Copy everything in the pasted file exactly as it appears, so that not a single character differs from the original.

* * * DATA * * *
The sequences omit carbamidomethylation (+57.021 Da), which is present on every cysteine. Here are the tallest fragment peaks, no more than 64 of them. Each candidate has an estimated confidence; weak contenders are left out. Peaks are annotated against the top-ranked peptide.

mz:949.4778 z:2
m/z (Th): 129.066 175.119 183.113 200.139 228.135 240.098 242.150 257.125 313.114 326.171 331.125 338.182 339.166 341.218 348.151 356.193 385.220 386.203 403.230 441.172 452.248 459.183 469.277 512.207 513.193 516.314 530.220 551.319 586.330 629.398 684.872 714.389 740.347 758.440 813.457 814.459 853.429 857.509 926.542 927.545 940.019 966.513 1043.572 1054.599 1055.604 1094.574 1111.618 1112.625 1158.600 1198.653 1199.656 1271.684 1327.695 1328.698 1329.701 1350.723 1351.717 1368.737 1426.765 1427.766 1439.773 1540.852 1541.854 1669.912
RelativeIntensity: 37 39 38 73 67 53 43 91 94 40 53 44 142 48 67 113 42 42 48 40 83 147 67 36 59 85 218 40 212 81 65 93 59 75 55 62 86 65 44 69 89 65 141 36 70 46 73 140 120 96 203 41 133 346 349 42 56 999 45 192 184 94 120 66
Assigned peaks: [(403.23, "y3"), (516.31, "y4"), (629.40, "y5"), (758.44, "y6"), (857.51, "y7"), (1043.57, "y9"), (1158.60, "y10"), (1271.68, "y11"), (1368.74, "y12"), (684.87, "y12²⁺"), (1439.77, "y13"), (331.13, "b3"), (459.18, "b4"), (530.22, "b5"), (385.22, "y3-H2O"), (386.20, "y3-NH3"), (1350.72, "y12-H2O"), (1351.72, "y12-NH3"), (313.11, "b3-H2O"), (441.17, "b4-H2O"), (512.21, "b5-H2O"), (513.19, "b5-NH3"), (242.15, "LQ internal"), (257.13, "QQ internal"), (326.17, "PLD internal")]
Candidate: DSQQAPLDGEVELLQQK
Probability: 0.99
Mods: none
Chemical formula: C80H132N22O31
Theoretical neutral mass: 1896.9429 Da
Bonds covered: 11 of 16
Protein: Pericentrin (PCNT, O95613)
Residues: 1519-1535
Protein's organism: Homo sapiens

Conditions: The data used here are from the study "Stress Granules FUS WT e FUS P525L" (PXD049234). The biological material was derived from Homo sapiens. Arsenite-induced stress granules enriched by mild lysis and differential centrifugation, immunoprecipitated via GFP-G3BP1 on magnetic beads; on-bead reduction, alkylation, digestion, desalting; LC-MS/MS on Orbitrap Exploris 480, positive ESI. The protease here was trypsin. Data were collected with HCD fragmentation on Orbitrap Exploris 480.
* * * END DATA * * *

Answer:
The sequences omit carbamidomethylation (+57.021 Da), which is present on every cysteine. Here are the tallest fragment peaks, no more than 64 of them. Each candidate has an estimated confidence; weak contenders are left out. Peaks are annotated against the top-ranked peptide.

mz:949.4778 z:2
m/z (Th): 129.066 175.119 183.113 200.139 228.135 240.098 242.150 257.125 313.114 326.171 331.125 338.182 339.166 341.218 348.151 356.193 385.220 386.203 403.230 441.172 452.248 459.183 469.277 512.207 513.193 516.314 530.220 551.319 586.330 629.398 684.872 714.389 740.347 758.440 813.457 814.459 853.429 857.509 926.542 927.545 940.019 966.513 1043.572 1054.599 1055.604 1094.574 1111.618 1112.625 1158.600 1198.653 1199.656 1271.684 1327.695 1328.698 1329.701 1350.723 1351.717 1368.737 1426.765 1427.766 1439.773 1540.852 1541.854 1669.912
RelativeIntensity: 37 39 38 73 67 53 43 91 94 40 53 44 142 48 67 113 42 42 48 40 83 147 67 36 59 85 218 40 212 81 65 93 59 75 55 62 86 65 44 69 89 65 141 36 70 46 73 140 120 96 203 41 133 346 349 42 56 999 45 192 184 94 120 66
Assigned peaks: [(403.23, "y3"), (516.31, "y4"), (629.40, "y5"), (758.44, "y6"), (857.51, "y7"), (1043.57, "y9"), (1158.60, "y10"), (1271.68, "y11"), (1368.74, "y12"), (684.87, "y12²⁺"), (1439.77, "y13"), (331.13, "b3"), (459.18, "b4"), (530.22, "b5"), (385.22, "y3-H2O"), (386.20, "y3-NH3"), (1350.72, "y12-H2O"), (1351.72, "y12-NH3"), (313.11, "b3-H2O"), (441.17, "b4-H2O"), (512.21, "b5-H2O"), (513.19, "b5-NH3"), (242.15, "LQ internal"), (257.13, "QQ internal"), (326.17, "PLD internal")]
Candidate: DSQQAPLDGEVELLQQK
Probability: 0.99
Mods: none
Chemical formula: C80H132N22O31
Theoretical neutral mass: 1896.9429 Da
Bonds covered: 11 of 16
Protein: Pericentrin (PCNT, O95613)
Residues: 1519-1535
Protein's organism: Homo sapiens

Conditions: The data used here are from the study "Stress Granules FUS WT e FUS P525L" (PXD049234). The biological material was derived from Homo sapiens. Arsenite-induced stress granules enriched by mild lysis and differential centrifugation, immunoprecipitated via GFP-G3BP1 on magnetic beads; on-bead reduction, alkylation, digestion, desalting; LC-MS/MS on Orbitrap Exploris 480, positive ESI. The protease here was trypsin. Data were collected with HCD fragmentation on Orbitrap Exploris 480.